In lieu of an abstract, here is a brief excerpt of the content:

THE PECULIAR INSTITUTION AND NATIONAL HONOR: The Case of the Creole Slave Revolt Howard Jones The slave mutiny on the brig Creole in 1841 has long been of interest to historians. Not only did it involve American domestic politics, it intimately concerned relations between the governments of the United States and Great Britain. Disposition of the case raised arguments and counterarguments similar to those which were to echo through American politics for two decades and result in the Civil War; it also indirectly affected the negotiation of the Webster-Ashburton Treaty in 1842. Because the Creole revolt occurred in 1841, not 1861, it eventually took its place as a minor incident in antebellum history; yet its potentially explosive nature justifies more attention than it has received. As far as this writer can tell, there has been no full, scholarly treatment of the Creole affair. Partially because of this, many accounts of the event have been either misleading or mistaken.' The reader is left with the erroneous impression that the British government won a diplomatic victory over the United States, that the incident was indicative of the spontaneous, disorganized nature of slave revolts, and that it caused many Southerners to consider seriously the possibility of having to fight England again. The purposes of this essay are to dispel some of the myths surrounding the Creole affair, to describe how such a seemingly unimportant event evoked serious questions of national honor, and to offer an explanation of the South's surprisingly subdued behavior in the latter stages of the controversy. By the I830*s that section of the United States, just embarking on the politics of slavery, was interested in almost any method to keep the peculiar institution intact. One of these was to prevent incendiary talk about the subject. Indeed, some * This essay was delivered in revised form before the Missouri Valley History Conference , Omaha, Nebraska, March 10, 1973. The author wishes to acknowledge the assistance of Professors Maurice G. Baxter and Robert H. Ferrell of Indiana University. 1 Examples are: Thomas A. Bailey, A Diplomatic History of the American People (New York, 1940; 8th ed., 1969), p. 211; Samuel F. Bemis, A Diplomatic History of the United States (New York, 1936; 5th ed., 1965), p. 265; Alexander De Conde, A History of American Foreign Policy (New York, 1963; 2nd ed., 1971), p. 157. The present article is derived from a book-length manuscript the author is preparing on the Webster-Ashburton Treaty. 28 Southern states passed laws against publications designed to encourage abolitionism, while freedom of the press on the slavery question did not exist in many Southern states after the 1830*s.2 William VV. Freehling has shown, in the South Carolina nullification controversy of 1832, that some Southerners sought to prevent widespread criticism of slavery by diverting attention from it to the tariff.1 In cases involving British interference with America's coastal trade in slaves, many in the South protested such actions as violations of the nation's honor. It is almost impossible to determine if they meant what they said, but it is a fact that some of the Southern press argued for maritime rights and national integrity when their real concern was the effect these British abuses could have on encouraging more slave rebellions. In its details—the event itself, and its ramifications—the Creole case constituted a microcosm of the ideas and actions of later years. The vessel had sailed from Hampton Roads, Virginia, for New Orleans in October 1841 with eight crew members, five sailors, a cargo of tobacco, 135 slaves, and six white passengers (three men in charge of the slaves, together with the captain's wife, child, and niece).4 For nearly eleven days the brig made its way down the coast, and during the evening of November 7 prepared to enter harbor at Abaco Island in the Bahamas the following morning. About 9:30 that night the chief mate, Zephaniah Gifford, discovered a male slave in the main hold with the females. When he and William Merritt, the white man overseeing the slaves, entered the hold, they found Madison Washington, the slaves' head cook. Merritt tried to seize him, but...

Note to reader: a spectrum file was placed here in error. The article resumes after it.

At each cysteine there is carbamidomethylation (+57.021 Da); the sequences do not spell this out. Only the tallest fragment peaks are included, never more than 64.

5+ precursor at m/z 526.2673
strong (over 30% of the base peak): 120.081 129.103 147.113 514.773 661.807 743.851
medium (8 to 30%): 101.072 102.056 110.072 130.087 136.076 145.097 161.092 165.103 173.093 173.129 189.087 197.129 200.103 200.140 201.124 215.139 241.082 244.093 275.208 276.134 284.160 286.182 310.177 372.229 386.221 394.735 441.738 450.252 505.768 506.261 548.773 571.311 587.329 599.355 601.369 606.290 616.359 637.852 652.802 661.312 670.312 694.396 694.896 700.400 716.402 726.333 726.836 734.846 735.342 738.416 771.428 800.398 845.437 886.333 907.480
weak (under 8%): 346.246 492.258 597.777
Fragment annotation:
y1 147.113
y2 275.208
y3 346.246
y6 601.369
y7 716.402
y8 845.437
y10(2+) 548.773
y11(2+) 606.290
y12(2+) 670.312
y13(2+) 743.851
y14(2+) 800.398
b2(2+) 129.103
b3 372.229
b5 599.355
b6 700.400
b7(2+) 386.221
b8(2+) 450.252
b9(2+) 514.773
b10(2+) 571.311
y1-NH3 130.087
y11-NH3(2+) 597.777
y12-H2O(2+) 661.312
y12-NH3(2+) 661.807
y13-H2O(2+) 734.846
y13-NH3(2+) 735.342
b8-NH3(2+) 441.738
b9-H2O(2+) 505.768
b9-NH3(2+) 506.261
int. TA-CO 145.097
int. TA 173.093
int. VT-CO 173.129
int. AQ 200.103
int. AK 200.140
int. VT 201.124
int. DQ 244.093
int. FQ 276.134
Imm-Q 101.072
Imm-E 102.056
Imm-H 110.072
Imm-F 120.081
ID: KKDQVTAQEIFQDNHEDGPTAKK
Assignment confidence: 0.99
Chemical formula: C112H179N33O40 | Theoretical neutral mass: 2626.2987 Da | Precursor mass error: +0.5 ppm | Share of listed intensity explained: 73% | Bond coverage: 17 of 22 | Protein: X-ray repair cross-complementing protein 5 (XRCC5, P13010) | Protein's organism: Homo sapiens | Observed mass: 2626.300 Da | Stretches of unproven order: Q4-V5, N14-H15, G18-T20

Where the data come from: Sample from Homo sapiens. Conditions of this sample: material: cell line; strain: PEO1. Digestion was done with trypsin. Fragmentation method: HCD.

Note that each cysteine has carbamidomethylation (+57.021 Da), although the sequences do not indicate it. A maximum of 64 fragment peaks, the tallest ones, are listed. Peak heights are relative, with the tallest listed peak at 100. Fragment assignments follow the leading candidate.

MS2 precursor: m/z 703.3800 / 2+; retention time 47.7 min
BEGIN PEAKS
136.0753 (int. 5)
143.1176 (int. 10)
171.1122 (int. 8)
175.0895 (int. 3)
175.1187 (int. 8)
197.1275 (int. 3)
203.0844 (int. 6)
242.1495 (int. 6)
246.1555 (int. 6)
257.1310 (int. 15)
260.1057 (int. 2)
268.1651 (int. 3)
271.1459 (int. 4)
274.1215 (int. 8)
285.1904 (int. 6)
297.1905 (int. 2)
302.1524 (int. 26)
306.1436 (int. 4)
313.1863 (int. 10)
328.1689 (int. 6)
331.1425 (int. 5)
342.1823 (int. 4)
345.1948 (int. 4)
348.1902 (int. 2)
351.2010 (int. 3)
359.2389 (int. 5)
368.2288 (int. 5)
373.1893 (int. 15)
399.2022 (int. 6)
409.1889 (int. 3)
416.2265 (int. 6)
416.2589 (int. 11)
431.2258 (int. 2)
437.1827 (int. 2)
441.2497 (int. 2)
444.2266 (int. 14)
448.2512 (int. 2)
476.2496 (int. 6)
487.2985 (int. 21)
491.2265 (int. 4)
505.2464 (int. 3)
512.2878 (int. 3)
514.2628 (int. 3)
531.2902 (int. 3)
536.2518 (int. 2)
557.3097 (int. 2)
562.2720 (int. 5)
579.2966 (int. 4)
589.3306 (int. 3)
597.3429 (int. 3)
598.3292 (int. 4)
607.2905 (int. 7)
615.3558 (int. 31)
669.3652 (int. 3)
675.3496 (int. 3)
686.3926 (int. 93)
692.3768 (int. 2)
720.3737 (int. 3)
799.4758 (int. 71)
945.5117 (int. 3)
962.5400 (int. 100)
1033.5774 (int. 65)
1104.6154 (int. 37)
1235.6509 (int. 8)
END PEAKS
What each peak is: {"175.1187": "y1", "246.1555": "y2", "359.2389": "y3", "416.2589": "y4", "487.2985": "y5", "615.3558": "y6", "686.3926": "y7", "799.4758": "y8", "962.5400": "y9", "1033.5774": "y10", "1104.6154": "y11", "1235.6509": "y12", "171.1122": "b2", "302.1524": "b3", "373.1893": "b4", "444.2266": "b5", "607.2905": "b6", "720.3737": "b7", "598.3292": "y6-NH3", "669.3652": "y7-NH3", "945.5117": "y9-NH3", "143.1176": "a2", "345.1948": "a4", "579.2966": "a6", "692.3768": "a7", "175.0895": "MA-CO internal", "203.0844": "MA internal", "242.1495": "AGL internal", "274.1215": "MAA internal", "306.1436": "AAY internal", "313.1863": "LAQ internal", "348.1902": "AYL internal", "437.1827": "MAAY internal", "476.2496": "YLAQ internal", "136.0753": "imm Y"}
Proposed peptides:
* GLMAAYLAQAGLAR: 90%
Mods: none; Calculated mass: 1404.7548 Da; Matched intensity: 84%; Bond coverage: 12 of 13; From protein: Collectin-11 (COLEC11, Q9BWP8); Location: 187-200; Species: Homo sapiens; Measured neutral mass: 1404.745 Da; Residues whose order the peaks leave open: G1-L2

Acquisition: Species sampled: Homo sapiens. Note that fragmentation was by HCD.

Additional Information

Print ISSN
pp. 28-50
Launched on MUSE
Open Access
Back To Top

This website uses cookies to ensure you get the best experience on our website. Without cookies your experience may not be seamless.